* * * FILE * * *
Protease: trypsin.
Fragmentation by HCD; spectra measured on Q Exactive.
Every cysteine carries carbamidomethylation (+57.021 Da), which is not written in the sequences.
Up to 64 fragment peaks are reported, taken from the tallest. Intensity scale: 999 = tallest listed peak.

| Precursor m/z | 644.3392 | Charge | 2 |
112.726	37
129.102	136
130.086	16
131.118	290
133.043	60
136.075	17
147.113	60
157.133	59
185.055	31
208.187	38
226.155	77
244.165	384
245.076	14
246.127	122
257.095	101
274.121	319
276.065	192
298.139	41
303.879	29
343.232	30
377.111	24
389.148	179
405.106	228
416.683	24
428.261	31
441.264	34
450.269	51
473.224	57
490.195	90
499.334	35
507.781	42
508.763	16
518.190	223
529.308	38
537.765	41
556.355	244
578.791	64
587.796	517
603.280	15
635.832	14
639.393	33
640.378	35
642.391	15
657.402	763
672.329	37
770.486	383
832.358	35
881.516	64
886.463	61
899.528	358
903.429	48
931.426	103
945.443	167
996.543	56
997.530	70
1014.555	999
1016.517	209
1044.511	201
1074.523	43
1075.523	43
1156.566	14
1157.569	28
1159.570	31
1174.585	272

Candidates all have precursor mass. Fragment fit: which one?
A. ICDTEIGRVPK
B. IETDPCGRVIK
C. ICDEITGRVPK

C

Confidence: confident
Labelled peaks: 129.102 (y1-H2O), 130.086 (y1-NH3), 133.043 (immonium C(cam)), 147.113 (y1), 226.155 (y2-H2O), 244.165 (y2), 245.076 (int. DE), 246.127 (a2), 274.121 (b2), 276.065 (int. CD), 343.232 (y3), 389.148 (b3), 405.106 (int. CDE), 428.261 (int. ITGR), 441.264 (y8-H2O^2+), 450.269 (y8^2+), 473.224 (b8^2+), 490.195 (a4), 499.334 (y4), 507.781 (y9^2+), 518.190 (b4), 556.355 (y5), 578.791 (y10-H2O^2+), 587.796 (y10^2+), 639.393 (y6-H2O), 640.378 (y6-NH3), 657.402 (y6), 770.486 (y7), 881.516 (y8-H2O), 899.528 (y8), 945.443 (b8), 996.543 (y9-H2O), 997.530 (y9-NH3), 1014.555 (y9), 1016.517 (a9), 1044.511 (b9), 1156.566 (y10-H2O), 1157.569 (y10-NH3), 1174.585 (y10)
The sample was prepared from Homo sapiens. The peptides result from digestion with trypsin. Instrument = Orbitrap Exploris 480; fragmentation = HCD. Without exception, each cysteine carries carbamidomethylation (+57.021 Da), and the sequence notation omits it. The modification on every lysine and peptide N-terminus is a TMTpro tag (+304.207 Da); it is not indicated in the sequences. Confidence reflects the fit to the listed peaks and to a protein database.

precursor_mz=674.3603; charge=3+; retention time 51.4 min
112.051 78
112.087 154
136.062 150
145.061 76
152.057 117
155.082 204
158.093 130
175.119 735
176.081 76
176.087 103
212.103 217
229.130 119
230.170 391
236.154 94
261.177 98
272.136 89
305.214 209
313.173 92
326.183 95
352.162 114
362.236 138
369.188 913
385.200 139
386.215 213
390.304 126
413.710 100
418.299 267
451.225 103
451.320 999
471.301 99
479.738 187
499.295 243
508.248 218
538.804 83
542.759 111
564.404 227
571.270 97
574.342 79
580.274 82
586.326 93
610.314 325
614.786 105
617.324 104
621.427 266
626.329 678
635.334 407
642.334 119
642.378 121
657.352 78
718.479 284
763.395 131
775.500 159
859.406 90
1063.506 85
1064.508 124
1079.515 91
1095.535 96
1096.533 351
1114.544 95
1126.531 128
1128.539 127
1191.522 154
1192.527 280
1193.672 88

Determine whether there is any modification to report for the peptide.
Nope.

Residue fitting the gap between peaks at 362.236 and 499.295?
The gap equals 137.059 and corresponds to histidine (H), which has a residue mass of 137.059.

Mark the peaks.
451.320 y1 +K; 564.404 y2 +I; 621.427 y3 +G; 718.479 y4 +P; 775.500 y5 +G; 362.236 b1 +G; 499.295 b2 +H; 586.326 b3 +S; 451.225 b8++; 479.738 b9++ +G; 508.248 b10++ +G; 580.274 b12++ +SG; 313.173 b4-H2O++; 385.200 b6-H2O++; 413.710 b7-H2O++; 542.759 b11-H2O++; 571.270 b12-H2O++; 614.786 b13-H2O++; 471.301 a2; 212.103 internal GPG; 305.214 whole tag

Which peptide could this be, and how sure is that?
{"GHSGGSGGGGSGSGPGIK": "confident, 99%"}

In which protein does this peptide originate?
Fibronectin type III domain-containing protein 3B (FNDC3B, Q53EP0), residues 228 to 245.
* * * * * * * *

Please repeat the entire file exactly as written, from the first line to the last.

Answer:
Protease: trypsin.
Fragmentation by HCD; spectra measured on Q Exactive.
Every cysteine carries carbamidomethylation (+57.021 Da), which is not written in the sequences.
Up to 64 fragment peaks are reported, taken from the tallest. Intensity scale: 999 = tallest listed peak.

| Precursor m/z | 644.3392 | Charge | 2 |
112.726	37
129.102	136
130.086	16
131.118	290
133.043	60
136.075	17
147.113	60
157.133	59
185.055	31
208.187	38
226.155	77
244.165	384
245.076	14
246.127	122
257.095	101
274.121	319
276.065	192
298.139	41
303.879	29
343.232	30
377.111	24
389.148	179
405.106	228
416.683	24
428.261	31
441.264	34
450.269	51
473.224	57
490.195	90
499.334	35
507.781	42
508.763	16
518.190	223
529.308	38
537.765	41
556.355	244
578.791	64
587.796	517
603.280	15
635.832	14
639.393	33
640.378	35
642.391	15
657.402	763
672.329	37
770.486	383
832.358	35
881.516	64
886.463	61
899.528	358
903.429	48
931.426	103
945.443	167
996.543	56
997.530	70
1014.555	999
1016.517	209
1044.511	201
1074.523	43
1075.523	43
1156.566	14
1157.569	28
1159.570	31
1174.585	272

Candidates all have precursor mass. Fragment fit: which one?
A. ICDTEIGRVPK
B. IETDPCGRVIK
C. ICDEITGRVPK

C

Confidence: confident
Labelled peaks: 129.102 (y1-H2O), 130.086 (y1-NH3), 133.043 (immonium C(cam)), 147.113 (y1), 226.155 (y2-H2O), 244.165 (y2), 245.076 (int. DE), 246.127 (a2), 274.121 (b2), 276.065 (int. CD), 343.232 (y3), 389.148 (b3), 405.106 (int. CDE), 428.261 (int. ITGR), 441.264 (y8-H2O^2+), 450.269 (y8^2+), 473.224 (b8^2+), 490.195 (a4), 499.334 (y4), 507.781 (y9^2+), 518.190 (b4), 556.355 (y5), 578.791 (y10-H2O^2+), 587.796 (y10^2+), 639.393 (y6-H2O), 640.378 (y6-NH3), 657.402 (y6), 770.486 (y7), 881.516 (y8-H2O), 899.528 (y8), 945.443 (b8), 996.543 (y9-H2O), 997.530 (y9-NH3), 1014.555 (y9), 1016.517 (a9), 1044.511 (b9), 1156.566 (y10-H2O), 1157.569 (y10-NH3), 1174.585 (y10)
The sample was prepared from Homo sapiens. The peptides result from digestion with trypsin. Instrument = Orbitrap Exploris 480; fragmentation = HCD. Without exception, each cysteine carries carbamidomethylation (+57.021 Da), and the sequence notation omits it. The modification on every lysine and peptide N-terminus is a TMTpro tag (+304.207 Da); it is not indicated in the sequences. Confidence reflects the fit to the listed peaks and to a protein database.

precursor_mz=674.3603; charge=3+; retention time 51.4 min
112.051 78
112.087 154
136.062 150
145.061 76
152.057 117
155.082 204
158.093 130
175.119 735
176.081 76
176.087 103
212.103 217
229.130 119
230.170 391
236.154 94
261.177 98
272.136 89
305.214 209
313.173 92
326.183 95
352.162 114
362.236 138
369.188 913
385.200 139
386.215 213
390.304 126
413.710 100
418.299 267
451.225 103
451.320 999
471.301 99
479.738 187
499.295 243
508.248 218
538.804 83
542.759 111
564.404 227
571.270 97
574.342 79
580.274 82
586.326 93
610.314 325
614.786 105
617.324 104
621.427 266
626.329 678
635.334 407
642.334 119
642.378 121
657.352 78
718.479 284
763.395 131
775.500 159
859.406 90
1063.506 85
1064.508 124
1079.515 91
1095.535 96
1096.533 351
1114.544 95
1126.531 128
1128.539 127
1191.522 154
1192.527 280
1193.672 88

Determine whether there is any modification to report for the peptide.
Nope.

Residue fitting the gap between peaks at 362.236 and 499.295?
The gap equals 137.059 and corresponds to histidine (H), which has a residue mass of 137.059.

Mark the peaks.
451.320 y1 +K; 564.404 y2 +I; 621.427 y3 +G; 718.479 y4 +P; 775.500 y5 +G; 362.236 b1 +G; 499.295 b2 +H; 586.326 b3 +S; 451.225 b8++; 479.738 b9++ +G; 508.248 b10++ +G; 580.274 b12++ +SG; 313.173 b4-H2O++; 385.200 b6-H2O++; 413.710 b7-H2O++; 542.759 b11-H2O++; 571.270 b12-H2O++; 614.786 b13-H2O++; 471.301 a2; 212.103 internal GPG; 305.214 whole tag

Which peptide could this be, and how sure is that?
{"GHSGGSGGGGSGSGPGIK": "confident, 99%"}

In which protein does this peptide originate?
Fibronectin type III domain-containing protein 3B (FNDC3B, Q53EP0), residues 228 to 245.